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Jamaica's population dynamics — Why we should take notice

BRUCE GOLDING

Sunday, March 04, 2018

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Address delivered to Rotary Club of Kingston on Thursday, March 1, 2018.

During the latter half of the last century, many countries were faced with population explosion and had to take deliberate action to reduce the rate of population growth. China, for example, imposed the mandatory one-child policy. Voluntary birth control practices were heavily promoted across the world including here in Jamaica with the establishment of the national family planning programme in the 1960s. At that time, the average number of children per mother had reached 5.8, the population was increasing at an annual rate of almost two per cent, which would have led to a doubling of the population in less than 40 years.

Since that time we have been witnessing, but not taking much notice of, significant changes in our demographics. The planned parenthood efforts, sloganised in the 1990s as “Two is better than too many”, have been sustained. A comparison of the data for the 20-year span between 1996 and 2016 is instructive, even startling. In 1996, our rate of population growth had fallen to one per cent. By 2016, it had plummeted to one-tenth of one per cent. Migration doesn't explain this precipitous decline. In fact, migration numbers have fallen as the main destination countries have tightened their immigration policies.

Birth rate has fallen, people live longer

What accounts for this slowdown in population growth is the dramatic decrease in our birth rate. Although the number of females of childbearing age (15-49) has increased by 15 per cent from 660,000 to 759,000, the number of babies born each year has fallen from 57,000 to 36,000, a decline of 37 per cent. The data for 2017 will soon be published and it is expected that the number of births will further decline considerably but this would be attributable largely to the Zika scare in 2016 and the fear of its possible effects on infected newborns.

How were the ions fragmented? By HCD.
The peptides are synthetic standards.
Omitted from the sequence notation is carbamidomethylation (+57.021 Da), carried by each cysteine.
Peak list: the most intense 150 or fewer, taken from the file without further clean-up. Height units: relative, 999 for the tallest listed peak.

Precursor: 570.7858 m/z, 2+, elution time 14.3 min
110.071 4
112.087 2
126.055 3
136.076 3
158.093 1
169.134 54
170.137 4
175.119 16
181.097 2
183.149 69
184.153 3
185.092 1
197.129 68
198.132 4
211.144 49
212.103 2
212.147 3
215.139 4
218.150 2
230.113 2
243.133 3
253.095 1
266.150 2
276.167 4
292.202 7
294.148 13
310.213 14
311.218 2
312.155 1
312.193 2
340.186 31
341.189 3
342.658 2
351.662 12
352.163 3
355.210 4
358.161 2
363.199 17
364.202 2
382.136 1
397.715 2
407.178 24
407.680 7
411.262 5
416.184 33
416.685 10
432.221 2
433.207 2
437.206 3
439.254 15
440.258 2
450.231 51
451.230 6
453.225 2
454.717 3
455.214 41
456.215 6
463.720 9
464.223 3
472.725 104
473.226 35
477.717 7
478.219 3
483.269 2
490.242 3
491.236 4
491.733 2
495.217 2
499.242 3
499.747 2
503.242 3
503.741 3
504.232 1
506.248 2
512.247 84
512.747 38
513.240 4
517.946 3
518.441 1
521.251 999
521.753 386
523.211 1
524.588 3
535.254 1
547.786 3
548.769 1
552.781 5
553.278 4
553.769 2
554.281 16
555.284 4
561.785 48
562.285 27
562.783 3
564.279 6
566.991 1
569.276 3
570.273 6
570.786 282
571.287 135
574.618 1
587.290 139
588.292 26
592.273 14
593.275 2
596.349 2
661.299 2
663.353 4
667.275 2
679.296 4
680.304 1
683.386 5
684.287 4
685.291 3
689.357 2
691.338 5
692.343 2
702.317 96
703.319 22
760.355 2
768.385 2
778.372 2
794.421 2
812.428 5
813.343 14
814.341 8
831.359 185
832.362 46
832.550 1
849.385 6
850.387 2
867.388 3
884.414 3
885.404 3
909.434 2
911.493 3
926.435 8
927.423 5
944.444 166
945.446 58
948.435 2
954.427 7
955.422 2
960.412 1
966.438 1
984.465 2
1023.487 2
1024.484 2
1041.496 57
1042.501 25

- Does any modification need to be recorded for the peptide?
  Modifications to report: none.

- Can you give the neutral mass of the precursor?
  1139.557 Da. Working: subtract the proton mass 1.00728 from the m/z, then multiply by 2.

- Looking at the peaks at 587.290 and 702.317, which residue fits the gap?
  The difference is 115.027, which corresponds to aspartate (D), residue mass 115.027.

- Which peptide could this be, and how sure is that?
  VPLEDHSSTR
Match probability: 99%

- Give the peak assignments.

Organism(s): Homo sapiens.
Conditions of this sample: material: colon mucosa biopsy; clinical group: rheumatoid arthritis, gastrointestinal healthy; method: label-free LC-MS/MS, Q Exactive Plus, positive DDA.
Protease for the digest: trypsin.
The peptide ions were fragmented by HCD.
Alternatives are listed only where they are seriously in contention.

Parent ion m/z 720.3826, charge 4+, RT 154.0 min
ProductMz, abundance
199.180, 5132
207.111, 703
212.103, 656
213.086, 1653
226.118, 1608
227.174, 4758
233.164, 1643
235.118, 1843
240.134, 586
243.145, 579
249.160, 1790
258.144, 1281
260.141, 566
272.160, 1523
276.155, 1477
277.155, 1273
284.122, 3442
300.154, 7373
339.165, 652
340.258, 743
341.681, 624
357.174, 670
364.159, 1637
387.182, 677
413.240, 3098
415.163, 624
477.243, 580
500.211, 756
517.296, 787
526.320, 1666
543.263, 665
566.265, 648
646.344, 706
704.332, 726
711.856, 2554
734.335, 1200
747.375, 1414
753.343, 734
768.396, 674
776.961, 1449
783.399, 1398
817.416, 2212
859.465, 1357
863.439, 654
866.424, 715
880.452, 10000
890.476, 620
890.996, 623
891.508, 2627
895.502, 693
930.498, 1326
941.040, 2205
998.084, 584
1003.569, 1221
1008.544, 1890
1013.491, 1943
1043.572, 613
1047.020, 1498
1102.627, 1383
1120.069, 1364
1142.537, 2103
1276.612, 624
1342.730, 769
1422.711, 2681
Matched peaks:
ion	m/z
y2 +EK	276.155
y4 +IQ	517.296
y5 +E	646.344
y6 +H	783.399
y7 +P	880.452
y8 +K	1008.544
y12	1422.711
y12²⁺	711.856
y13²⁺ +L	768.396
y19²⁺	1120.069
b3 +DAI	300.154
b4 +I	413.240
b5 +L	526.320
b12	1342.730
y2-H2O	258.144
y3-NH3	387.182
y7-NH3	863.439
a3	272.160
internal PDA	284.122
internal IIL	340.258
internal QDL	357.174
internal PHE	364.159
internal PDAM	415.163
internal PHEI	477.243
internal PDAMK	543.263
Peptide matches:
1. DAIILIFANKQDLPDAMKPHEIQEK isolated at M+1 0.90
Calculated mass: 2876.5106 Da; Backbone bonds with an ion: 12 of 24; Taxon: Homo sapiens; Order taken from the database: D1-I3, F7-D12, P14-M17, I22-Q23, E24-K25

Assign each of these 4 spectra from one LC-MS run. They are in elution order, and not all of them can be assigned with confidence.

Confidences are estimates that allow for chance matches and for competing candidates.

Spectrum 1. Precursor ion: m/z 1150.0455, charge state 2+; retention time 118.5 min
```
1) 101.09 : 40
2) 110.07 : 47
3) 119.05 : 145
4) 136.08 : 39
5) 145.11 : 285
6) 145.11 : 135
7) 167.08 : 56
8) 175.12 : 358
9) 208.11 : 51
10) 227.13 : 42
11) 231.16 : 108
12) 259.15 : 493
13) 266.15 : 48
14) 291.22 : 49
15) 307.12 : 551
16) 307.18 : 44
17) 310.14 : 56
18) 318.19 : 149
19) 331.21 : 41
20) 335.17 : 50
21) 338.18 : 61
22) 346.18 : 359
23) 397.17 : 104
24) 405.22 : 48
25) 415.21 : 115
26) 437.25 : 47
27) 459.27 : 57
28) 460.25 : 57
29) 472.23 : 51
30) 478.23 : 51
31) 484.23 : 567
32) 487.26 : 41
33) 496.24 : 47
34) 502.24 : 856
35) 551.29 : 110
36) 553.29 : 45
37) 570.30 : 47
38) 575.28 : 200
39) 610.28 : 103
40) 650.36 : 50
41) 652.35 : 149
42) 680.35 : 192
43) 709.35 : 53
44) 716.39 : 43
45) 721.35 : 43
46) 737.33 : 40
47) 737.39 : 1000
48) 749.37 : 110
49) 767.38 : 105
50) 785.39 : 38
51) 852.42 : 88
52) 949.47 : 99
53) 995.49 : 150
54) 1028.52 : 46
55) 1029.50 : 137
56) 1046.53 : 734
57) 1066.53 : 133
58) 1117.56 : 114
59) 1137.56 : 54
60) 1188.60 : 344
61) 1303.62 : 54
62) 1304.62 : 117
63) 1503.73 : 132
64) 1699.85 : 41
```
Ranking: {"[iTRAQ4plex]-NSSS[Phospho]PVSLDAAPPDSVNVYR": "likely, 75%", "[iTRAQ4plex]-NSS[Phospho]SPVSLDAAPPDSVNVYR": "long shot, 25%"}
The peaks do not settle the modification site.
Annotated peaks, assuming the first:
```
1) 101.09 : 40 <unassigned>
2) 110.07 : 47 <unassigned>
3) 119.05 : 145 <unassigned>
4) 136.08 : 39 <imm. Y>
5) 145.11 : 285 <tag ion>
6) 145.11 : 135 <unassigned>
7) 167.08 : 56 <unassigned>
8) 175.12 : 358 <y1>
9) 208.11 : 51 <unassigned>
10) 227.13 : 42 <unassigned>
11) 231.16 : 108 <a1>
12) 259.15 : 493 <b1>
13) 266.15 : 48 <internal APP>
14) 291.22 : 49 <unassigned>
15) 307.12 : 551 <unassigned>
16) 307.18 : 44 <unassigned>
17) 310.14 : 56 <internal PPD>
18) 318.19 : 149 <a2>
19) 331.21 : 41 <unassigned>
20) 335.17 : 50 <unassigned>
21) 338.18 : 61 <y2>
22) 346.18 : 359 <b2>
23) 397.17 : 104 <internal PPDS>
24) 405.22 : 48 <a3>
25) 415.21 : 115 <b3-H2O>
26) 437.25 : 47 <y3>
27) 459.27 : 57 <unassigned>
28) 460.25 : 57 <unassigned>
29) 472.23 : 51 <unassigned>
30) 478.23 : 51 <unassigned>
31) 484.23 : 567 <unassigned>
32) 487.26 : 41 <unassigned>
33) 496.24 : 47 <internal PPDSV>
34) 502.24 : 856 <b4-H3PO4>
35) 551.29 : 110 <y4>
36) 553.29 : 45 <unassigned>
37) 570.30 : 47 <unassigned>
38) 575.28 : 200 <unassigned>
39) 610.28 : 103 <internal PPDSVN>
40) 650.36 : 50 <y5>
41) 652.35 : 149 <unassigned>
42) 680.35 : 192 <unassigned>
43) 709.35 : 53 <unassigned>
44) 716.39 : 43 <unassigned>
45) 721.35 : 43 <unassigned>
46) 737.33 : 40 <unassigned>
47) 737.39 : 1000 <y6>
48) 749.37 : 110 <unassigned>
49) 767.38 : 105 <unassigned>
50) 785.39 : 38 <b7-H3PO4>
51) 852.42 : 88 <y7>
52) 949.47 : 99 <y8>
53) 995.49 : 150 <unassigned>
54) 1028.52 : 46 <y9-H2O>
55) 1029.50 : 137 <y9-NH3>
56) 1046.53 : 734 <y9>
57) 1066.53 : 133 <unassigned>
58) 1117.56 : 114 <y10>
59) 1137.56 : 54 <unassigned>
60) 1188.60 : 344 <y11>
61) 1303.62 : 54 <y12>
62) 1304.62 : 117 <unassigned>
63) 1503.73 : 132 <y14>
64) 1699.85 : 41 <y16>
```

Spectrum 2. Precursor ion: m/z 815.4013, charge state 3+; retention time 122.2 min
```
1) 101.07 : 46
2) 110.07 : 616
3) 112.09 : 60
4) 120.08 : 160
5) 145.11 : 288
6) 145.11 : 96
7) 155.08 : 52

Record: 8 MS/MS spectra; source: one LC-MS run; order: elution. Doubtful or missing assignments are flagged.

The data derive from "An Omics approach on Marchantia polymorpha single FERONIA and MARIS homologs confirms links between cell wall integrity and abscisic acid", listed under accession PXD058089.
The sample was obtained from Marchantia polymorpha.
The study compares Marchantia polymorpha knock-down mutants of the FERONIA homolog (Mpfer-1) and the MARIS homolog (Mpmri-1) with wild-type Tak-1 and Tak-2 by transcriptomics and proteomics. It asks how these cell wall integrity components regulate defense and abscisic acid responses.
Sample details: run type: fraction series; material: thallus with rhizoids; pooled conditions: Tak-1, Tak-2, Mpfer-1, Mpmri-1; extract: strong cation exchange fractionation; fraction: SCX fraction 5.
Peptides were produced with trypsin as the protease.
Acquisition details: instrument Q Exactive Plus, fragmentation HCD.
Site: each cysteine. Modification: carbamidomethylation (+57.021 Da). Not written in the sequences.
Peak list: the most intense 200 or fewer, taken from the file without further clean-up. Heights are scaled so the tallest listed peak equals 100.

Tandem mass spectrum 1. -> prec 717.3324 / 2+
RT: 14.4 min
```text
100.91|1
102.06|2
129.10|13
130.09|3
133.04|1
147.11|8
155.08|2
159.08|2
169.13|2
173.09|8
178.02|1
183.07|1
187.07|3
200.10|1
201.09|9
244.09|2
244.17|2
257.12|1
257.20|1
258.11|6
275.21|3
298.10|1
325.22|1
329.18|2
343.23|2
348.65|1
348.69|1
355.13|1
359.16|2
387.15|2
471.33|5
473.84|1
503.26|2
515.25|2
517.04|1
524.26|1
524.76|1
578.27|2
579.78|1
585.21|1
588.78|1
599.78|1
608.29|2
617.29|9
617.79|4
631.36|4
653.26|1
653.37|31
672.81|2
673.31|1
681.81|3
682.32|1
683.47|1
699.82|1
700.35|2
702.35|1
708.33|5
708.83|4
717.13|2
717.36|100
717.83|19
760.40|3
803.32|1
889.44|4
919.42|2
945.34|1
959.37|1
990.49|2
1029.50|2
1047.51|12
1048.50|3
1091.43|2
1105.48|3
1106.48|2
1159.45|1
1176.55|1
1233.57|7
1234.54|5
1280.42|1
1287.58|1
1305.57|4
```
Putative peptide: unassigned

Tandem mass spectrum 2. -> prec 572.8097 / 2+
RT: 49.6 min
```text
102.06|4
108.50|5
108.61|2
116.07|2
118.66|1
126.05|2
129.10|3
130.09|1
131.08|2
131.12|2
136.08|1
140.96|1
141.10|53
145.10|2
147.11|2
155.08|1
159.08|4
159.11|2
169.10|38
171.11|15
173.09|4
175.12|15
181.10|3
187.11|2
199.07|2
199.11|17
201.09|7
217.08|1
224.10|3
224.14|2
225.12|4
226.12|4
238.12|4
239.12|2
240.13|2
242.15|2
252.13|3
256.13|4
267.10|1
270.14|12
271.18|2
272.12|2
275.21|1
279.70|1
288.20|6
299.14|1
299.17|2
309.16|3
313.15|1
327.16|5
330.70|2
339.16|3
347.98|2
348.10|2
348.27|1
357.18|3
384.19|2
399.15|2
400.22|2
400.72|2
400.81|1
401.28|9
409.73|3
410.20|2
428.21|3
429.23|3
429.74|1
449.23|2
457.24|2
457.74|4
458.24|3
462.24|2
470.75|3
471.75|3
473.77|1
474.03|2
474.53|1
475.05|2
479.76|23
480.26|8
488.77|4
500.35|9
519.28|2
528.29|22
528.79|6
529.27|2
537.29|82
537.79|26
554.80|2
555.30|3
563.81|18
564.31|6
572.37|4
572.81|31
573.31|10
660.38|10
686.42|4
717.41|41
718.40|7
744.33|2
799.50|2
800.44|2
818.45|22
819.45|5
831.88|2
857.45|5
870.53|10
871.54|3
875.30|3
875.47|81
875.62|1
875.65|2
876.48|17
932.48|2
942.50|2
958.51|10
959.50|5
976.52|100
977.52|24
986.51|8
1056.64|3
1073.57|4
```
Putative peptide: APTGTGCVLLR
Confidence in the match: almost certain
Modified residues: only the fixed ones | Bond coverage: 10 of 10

The average number of children per mother has fallen from 2.74 in 1996 to 2.02 in 2016 which is below the 2.1 level required to maintain a stable population with a margin for mortality. The reproductive rate has dropped from nine to five per 100 females of childbearing age. The shrinking size of our child population is also reflected in primary school enrolment that has fallen by 20 per cent from 313,591 in 1996 to 251,918 in 2016.

At the same time, people are living longer. Although the total population has increased by only eight per cent, the number of people 65 years and over has risen by 41 per cent from 178,950 in 1996 to 253,100 in 2016. Life expectancy in Jamaica, as measured by the World Health Organization, has risen to 76.2 years, which is above the global average of 71.5 years. Improved medicines, greater health awareness and increased public health services have enabled people to live longer lives. Between 1996 and 2016, the median age of the Jamaican population moved from 23 years to 29 years.

The fall in the birth rate and the increase in life expectancy, together, are significantly altering the age structure of our population. In the next 30 years, the number of people 65 years and older will surpass the number of people under 15 years, the percentage of those over 80 years will increase from two per cent to seven per cent and the median age will jump from 29 years to 42 years.

On the face of it, we should be proud of ourselves. A slower rate of population growth means less population pressure, less overcrowded homes and less increase in the demand for public services. Fewer babies being born means that those that are born are likely to be better cared for and fewer women would have to withdraw from the productive workforce at the same time.